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A Dictator's Nuclear Bunker Gets a Second Life as an Art Space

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A tunnel the length of almost two football fields separates the hustle and bustle of Tirana, Albania’s capital, from one of the country’s largest nuclear bunkers.

In the communist days, this five-story, 106-room bunker, located at the base of the one-mile-high mountain range that dominates Tirana from the east, was known as “Facility 0774.” Built in the ‘70s, it was designed to protect Albania’s communist dictator president, Enver Hoxha, and his government officers in the event of a nuclear attack.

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This long-forbidden military facility was first opened to the public by the Ministry of Defence in 2014 during the celebration of the 70th anniversary of the country’s liberation from the Nazis. It remained open for just two months.

Now the bunker has been transformed into Bunk’Art, a cultural center that mixes contemporary art and history exhibitions about Albania’s tumultuous 20th century.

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Non-profit organization Qendra Ura, an association founded in 2008 for the promotion of culture and artistic activities, runs the place, but the bunker itself is still owned by the Albanian state.

As Eva Haxhi, manager of Bunk’Art, puts it, “it is sort of an ‘artistic bunker’”.

To go inside is to take a trip to the paranoid mind of Hoxha, who ruled the country from 1941 to 1985.

In the early ‘60s, hardline Stalinist Hoxha broke relations with the U.S.S.R. after Moscow denounced Joseph Stalin. Under his command, Albania became one of the most hermetic states in the world.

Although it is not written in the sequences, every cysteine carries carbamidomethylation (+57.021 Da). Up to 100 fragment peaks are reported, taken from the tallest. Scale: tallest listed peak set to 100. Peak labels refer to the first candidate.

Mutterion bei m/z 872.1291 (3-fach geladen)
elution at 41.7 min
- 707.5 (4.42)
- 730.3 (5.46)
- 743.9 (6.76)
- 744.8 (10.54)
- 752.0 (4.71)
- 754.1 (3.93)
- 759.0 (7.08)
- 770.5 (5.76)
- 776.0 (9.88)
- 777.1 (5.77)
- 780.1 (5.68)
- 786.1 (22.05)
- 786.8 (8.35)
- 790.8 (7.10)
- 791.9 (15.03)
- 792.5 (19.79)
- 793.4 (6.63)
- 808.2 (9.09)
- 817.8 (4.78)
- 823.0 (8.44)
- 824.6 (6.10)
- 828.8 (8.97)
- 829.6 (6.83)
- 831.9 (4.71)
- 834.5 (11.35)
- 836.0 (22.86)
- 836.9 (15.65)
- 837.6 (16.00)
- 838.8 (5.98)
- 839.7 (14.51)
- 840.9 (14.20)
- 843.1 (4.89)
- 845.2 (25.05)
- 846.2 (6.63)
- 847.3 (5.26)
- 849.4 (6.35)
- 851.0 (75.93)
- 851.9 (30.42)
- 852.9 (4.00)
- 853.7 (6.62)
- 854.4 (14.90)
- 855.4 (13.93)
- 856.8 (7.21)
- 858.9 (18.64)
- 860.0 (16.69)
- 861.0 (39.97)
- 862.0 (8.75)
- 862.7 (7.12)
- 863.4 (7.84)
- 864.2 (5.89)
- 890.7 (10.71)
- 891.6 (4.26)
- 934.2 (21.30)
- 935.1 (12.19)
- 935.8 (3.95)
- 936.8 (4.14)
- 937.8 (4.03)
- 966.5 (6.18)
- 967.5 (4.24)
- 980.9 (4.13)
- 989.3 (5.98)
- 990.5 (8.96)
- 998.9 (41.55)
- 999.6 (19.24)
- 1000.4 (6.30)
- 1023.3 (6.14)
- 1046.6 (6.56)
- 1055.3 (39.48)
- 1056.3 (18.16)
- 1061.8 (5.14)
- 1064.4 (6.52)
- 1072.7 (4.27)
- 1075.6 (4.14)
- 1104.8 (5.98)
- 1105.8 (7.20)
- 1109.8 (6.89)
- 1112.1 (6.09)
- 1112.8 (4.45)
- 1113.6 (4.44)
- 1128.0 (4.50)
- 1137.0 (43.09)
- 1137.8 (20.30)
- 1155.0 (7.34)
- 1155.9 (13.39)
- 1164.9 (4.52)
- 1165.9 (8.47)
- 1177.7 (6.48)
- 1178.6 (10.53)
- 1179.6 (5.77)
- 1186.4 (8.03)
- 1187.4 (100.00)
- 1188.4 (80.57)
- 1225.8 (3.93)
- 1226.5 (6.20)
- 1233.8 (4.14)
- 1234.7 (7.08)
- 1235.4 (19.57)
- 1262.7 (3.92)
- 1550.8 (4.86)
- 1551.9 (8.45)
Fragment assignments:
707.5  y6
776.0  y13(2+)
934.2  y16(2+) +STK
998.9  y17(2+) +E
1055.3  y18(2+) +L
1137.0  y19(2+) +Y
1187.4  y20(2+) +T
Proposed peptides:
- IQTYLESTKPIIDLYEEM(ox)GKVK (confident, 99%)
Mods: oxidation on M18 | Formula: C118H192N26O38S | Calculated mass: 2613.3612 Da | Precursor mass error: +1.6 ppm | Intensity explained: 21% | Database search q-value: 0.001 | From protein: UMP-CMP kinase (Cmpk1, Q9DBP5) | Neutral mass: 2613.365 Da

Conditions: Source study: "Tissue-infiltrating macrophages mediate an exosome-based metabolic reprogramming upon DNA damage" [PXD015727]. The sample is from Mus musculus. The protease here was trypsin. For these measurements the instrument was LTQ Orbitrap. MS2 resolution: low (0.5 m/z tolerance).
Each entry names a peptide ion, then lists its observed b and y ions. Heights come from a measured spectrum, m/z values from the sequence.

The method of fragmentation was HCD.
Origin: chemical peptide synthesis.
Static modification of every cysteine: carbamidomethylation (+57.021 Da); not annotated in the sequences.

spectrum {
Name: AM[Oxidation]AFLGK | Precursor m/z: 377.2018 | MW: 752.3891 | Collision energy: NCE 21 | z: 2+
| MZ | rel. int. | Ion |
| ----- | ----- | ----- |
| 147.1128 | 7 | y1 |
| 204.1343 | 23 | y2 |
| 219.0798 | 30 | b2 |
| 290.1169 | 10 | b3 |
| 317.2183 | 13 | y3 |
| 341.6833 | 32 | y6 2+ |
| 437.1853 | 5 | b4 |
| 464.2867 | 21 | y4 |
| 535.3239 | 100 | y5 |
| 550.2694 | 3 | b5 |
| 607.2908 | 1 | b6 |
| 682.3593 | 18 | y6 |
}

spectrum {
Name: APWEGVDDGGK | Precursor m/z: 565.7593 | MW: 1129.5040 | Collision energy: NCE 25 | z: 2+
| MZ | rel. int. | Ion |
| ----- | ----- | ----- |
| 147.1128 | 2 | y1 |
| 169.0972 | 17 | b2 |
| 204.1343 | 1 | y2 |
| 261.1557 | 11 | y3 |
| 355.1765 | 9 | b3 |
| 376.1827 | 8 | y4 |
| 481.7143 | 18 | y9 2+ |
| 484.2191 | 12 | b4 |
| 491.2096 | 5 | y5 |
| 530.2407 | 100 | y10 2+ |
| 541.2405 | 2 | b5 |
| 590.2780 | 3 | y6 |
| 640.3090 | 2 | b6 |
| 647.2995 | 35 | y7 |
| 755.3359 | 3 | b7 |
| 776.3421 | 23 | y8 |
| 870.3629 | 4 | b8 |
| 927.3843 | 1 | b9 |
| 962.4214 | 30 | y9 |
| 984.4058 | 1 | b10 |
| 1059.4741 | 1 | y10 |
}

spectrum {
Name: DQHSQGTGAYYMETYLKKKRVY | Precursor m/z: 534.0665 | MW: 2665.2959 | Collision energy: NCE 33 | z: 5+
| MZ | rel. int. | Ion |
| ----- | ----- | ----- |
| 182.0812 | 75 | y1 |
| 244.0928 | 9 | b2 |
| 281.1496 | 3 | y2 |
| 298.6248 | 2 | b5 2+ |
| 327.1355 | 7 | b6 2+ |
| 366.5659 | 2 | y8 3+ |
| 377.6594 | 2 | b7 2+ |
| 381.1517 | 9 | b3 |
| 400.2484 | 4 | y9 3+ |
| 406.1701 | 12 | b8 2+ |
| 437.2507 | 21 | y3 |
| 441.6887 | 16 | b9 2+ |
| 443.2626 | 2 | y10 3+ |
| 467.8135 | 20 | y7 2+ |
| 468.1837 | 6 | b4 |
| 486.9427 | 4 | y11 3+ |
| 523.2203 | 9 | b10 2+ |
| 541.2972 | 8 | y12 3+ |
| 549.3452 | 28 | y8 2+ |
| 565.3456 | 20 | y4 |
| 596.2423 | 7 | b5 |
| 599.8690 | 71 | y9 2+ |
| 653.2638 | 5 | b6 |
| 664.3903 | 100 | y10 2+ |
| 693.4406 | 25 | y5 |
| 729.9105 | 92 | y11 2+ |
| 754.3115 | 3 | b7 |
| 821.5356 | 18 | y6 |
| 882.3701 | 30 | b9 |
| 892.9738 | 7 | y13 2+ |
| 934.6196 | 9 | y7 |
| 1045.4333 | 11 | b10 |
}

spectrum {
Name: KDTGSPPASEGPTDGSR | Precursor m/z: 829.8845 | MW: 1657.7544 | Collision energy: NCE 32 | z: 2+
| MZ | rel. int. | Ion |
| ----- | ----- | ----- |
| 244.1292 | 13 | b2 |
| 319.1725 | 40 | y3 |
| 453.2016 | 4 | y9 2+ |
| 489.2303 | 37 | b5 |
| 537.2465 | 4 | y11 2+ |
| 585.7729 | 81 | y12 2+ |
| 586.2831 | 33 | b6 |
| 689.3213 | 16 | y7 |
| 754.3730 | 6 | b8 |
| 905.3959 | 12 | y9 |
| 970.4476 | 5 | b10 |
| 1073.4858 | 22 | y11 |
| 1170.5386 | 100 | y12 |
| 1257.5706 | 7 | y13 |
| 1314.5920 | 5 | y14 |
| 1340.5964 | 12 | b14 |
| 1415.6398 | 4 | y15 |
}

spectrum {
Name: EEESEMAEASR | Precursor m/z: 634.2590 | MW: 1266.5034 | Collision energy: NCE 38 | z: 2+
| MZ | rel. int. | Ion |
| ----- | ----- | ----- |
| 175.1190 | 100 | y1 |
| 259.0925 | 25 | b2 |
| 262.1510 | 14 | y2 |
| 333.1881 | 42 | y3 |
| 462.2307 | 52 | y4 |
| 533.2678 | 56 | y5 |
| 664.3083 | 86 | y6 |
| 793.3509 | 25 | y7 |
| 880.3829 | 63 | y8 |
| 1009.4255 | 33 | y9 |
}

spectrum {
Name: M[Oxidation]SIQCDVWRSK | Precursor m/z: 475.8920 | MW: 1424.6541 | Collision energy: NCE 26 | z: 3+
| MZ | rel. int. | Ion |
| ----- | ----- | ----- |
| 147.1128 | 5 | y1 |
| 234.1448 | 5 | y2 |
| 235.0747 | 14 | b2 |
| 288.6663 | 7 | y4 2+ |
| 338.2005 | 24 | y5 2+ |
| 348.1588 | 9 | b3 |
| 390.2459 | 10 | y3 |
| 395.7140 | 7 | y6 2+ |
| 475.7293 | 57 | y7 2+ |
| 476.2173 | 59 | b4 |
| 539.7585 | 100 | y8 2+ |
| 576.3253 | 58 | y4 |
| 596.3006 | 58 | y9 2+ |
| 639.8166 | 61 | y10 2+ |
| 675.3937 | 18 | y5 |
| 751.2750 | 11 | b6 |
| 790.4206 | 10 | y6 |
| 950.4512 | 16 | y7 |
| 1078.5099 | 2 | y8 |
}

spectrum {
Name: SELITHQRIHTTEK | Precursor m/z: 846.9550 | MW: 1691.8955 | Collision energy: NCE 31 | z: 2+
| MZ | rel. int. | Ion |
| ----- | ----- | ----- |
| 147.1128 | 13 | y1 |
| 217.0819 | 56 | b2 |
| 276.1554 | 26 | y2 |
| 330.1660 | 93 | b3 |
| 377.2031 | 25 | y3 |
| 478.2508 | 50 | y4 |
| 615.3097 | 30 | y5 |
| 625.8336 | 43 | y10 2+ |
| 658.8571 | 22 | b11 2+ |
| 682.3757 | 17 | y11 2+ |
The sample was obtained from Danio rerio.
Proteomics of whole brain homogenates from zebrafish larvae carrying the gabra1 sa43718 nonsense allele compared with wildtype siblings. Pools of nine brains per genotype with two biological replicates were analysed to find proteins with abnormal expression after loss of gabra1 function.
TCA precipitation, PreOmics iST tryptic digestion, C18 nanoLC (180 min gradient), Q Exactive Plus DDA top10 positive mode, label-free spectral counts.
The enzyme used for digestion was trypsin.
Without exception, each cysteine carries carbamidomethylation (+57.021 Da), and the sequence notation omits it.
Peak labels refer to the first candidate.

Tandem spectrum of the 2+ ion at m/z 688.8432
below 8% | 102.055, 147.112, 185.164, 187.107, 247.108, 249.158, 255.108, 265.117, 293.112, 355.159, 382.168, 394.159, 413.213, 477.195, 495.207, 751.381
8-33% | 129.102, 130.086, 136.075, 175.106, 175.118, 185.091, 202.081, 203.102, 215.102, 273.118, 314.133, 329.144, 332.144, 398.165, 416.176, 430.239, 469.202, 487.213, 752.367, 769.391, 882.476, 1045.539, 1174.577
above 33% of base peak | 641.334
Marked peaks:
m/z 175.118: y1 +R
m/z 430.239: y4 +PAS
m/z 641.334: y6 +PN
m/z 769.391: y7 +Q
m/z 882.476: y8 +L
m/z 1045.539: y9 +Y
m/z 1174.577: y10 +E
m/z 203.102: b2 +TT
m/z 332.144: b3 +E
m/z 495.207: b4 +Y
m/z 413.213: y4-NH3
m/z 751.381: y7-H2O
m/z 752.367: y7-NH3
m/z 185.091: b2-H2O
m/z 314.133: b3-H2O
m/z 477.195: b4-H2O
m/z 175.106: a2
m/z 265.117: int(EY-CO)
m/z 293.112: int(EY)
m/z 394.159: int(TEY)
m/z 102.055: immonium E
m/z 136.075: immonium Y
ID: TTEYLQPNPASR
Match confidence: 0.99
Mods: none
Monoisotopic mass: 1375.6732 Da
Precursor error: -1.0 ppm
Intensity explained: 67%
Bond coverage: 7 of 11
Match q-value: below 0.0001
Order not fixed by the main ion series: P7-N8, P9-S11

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Hoxha’s obsession with a potential foreign invasion led him to order the construction of some 700,000 bunkers around the country. Most of them were just small, egg-shaped concrete structures suitable only for one of two people. Many still dot the Albanian landscape.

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The massive Bunk’Art bunker is different. It was a key part of Hoxha’s escape and resistance plan. Hoxha and his prime minister at the time, Mehmet Shehu, had their own apartments inside the bunker.  Each of them had a reception room for their secretary, an office, a bedroom and a bathroom. There was also a room for cabinet meetings, an intercommunications room and a chief officer’s room.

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Many in Tirana still believe that a network of secret tunnels linked the bunker with the president and his ministers’ residences in the city center, three miles away. But regardless of how expansive the hidden infrastructure was, it didn’t end up being used. Hoxha died in April 1985 and his regime only managed to survive for a few more years. In the early ‘90s, Albania became a capitalist country: the long-feared foreign invasion did not occur and the bunker never served its original purpose.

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The original facilities, though, are almost all intact today. All the furniture dates back from the bunker’s original era: the armchairs, the cracked maps of Albania, the Chinese-made air purifiers with red five-point stars on them. On Hoxha’s desk, an old radio plays one of his speeches on loop. His bed is still covered with a red bedspread.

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On the sides of the corridors, rooms alternate art installations with history exhibitions about the hardship and repression in Hoxha’s Albania. One of the displays recreates a classroom of a primary school during the communist era. Another one highlights the importance of sport during those times. There, a bust of Enver Hoxha hangs in the net of a basketball basket. There is a place for nostalgia and irony at Bunk’Art.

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The main room of the bunker, an assembly hall, has been transformed into a concert hall. From the walls, black-and-white portraits of Hoxha and other politicians of his time are forced to look at and listen to jazz—the music they banned for so many years.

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